Brad Pitt gives an award-nomination performance in the film adaptation of Michael Lewis' best-selling book.
Director: Bennett Miller Rating: PG-13 Studio: Michael De Luca Productions
Right from the jump, Moneyball gets you feeling—and pulling—for Oakland A’s general manager Billy Beane. As played by Brad Pitt in a lived-in, rumpled, flat-out great performance, Beane is quite a character—an emotionally detached, tobacco-chewing, junk food-guzzling loner, a former golden boy gone to seed.
His own pro ball career a painful, distant memory, Beane tries for self-redemption by making winners out of a team guys who’ve been passed over as too flakey, inconsistent, quirky, unreliable and old. Off the field, he’s dealing with the pain of a divorce from his beautiful, happily hitched ex-wife (Robin Wright) and trying to build bridges with his smart young daughter (Kerris Dorsey). When deep-pocketed ball clubs leech his best players, he alienates his crotchety cronies (like Philip Seymour Hoffman) by betting the farm on an unprepossessing, whip-smart new Yale grad played by Jonah Hill, who shows him how to put together an affordable playoff team through objective computer analysis. The team gets assembled, all right, but Beane nearly loses everything by putting his faith in Hill’s game-changing system of statistical analysis.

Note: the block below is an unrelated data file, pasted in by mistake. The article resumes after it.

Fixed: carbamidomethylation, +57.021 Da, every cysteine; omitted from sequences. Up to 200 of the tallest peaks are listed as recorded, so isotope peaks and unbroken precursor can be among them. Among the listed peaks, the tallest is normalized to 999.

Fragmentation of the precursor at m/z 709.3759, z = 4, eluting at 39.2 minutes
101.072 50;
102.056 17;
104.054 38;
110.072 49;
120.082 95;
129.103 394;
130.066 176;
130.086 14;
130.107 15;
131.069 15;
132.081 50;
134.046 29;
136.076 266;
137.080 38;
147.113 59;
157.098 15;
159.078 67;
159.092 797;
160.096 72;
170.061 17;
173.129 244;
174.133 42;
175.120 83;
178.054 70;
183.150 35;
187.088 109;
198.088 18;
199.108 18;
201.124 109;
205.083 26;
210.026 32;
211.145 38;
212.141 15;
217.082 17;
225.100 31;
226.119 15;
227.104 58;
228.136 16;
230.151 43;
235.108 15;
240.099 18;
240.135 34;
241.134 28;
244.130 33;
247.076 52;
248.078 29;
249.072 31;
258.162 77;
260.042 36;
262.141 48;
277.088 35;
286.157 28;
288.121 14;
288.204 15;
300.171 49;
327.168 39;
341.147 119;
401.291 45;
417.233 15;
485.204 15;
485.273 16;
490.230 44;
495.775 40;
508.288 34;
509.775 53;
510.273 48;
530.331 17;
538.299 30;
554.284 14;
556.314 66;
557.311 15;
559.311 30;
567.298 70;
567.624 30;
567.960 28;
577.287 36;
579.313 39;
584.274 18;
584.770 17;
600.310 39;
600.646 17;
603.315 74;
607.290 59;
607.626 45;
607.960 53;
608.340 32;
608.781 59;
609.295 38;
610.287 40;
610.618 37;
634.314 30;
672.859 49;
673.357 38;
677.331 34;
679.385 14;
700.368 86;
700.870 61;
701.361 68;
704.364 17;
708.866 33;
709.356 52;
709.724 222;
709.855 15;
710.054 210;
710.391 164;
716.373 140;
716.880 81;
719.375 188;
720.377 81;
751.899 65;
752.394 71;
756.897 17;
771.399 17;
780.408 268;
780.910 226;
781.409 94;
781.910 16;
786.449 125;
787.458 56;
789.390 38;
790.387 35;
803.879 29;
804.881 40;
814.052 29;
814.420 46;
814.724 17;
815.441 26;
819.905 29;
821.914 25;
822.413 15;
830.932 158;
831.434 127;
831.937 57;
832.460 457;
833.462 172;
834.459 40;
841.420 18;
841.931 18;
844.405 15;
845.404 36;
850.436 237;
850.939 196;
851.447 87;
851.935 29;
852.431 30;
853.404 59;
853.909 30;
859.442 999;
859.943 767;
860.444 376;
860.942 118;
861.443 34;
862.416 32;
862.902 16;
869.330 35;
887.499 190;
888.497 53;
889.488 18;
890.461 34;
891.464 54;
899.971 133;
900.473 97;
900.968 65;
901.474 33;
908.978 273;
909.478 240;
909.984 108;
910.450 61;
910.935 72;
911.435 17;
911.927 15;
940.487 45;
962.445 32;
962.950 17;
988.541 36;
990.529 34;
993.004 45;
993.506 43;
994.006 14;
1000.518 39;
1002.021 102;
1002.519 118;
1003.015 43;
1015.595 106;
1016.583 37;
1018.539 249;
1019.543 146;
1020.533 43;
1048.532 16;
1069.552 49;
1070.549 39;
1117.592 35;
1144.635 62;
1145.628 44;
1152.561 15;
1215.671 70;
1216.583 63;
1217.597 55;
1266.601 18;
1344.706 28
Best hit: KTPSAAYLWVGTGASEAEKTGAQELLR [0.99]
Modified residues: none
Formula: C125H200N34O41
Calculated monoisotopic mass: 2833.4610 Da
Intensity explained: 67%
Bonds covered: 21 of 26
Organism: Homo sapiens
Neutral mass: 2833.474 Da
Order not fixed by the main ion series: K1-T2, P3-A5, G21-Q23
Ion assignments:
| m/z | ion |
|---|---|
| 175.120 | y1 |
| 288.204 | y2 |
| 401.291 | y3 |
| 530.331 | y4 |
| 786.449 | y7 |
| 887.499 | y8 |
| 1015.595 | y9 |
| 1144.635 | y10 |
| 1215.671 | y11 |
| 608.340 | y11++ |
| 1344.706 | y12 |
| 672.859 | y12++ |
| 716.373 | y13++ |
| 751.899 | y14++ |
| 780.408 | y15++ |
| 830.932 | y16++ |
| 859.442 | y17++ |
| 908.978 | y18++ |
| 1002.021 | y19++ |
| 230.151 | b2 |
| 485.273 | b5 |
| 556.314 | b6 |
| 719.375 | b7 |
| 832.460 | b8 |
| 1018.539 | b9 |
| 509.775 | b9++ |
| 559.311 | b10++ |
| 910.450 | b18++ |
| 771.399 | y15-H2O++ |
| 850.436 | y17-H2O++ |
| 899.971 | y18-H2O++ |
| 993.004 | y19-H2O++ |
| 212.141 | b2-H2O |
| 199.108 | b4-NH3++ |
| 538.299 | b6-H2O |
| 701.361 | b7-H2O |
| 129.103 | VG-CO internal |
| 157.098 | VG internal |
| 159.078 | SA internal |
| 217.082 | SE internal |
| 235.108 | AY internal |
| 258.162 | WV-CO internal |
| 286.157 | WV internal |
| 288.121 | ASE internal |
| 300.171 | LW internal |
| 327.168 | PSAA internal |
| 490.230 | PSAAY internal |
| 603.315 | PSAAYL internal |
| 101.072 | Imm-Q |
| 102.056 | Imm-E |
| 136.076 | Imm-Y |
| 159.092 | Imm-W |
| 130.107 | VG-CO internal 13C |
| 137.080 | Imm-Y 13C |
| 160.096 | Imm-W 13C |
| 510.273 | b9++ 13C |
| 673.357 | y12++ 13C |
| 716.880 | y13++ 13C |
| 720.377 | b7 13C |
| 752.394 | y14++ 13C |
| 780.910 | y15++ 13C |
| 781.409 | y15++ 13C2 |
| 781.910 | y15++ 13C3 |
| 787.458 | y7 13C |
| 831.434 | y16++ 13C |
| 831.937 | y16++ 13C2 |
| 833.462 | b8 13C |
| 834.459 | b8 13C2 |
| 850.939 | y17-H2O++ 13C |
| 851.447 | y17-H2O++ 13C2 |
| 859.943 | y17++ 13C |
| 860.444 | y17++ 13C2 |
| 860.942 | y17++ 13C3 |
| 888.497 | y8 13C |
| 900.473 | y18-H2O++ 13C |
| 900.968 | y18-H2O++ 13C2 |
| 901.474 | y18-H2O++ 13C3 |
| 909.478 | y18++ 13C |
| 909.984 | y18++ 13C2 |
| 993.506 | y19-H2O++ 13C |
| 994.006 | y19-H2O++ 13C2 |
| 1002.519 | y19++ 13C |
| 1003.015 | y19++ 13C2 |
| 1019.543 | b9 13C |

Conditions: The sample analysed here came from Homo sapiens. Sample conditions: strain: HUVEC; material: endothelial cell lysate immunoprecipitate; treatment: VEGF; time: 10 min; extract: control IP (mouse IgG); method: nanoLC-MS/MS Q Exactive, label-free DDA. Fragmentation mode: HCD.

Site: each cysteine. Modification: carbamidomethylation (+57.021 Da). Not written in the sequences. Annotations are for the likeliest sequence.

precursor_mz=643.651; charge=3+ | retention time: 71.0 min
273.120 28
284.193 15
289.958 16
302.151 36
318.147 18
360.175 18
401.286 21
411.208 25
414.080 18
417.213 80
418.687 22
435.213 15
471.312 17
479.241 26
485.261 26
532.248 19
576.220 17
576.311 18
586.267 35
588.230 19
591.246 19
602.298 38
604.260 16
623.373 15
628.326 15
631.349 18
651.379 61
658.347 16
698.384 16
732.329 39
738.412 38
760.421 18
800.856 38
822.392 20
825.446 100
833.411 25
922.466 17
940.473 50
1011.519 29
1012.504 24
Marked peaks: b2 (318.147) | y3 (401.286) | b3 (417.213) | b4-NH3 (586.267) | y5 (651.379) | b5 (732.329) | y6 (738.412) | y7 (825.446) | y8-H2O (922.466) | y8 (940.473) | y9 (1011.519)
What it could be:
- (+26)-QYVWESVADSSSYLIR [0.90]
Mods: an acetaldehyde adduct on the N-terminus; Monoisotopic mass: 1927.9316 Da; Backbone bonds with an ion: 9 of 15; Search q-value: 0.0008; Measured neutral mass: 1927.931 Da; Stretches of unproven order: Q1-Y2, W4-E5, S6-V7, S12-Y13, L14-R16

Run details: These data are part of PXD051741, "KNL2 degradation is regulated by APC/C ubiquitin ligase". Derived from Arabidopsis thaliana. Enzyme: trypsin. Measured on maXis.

If you're looking for rah-rah, jump-up-and-cheer moments, this probably isn't a movie for you. Instead, the muted, elegiac, smart and very entertaining Moneyball, beautifully directed by Bennett Miller (Capote) from a terrific screenplay by Steven Zaillian and Aaron Sorkin based on Michael Lewis’s first-rate book, is a baseball movie for people in love with—or once in love with—the game. But it’s more a graceful, poetic, beautifully acted character study of people getting second and third chances to do over what they’ve muffed the first time around. With an award nomination caliber performance from Pitt and terrific work from Jonah Hill, Moneyball is one of the year’s classier movies.
About the Author
Playboy Contributing Editor Stephen Rebello has written many Playboy Interview and 20 Questions features. He is the author of such books as the notorious Bad Movies We Love (with Edward Margulies) and Alfred Hitchcock and the Making of Psycho, the latter of which has inspired a dramatic feature film set for production in 2012. His most recent Playboy Interviews include Josh Brolin and Cameron Diaz.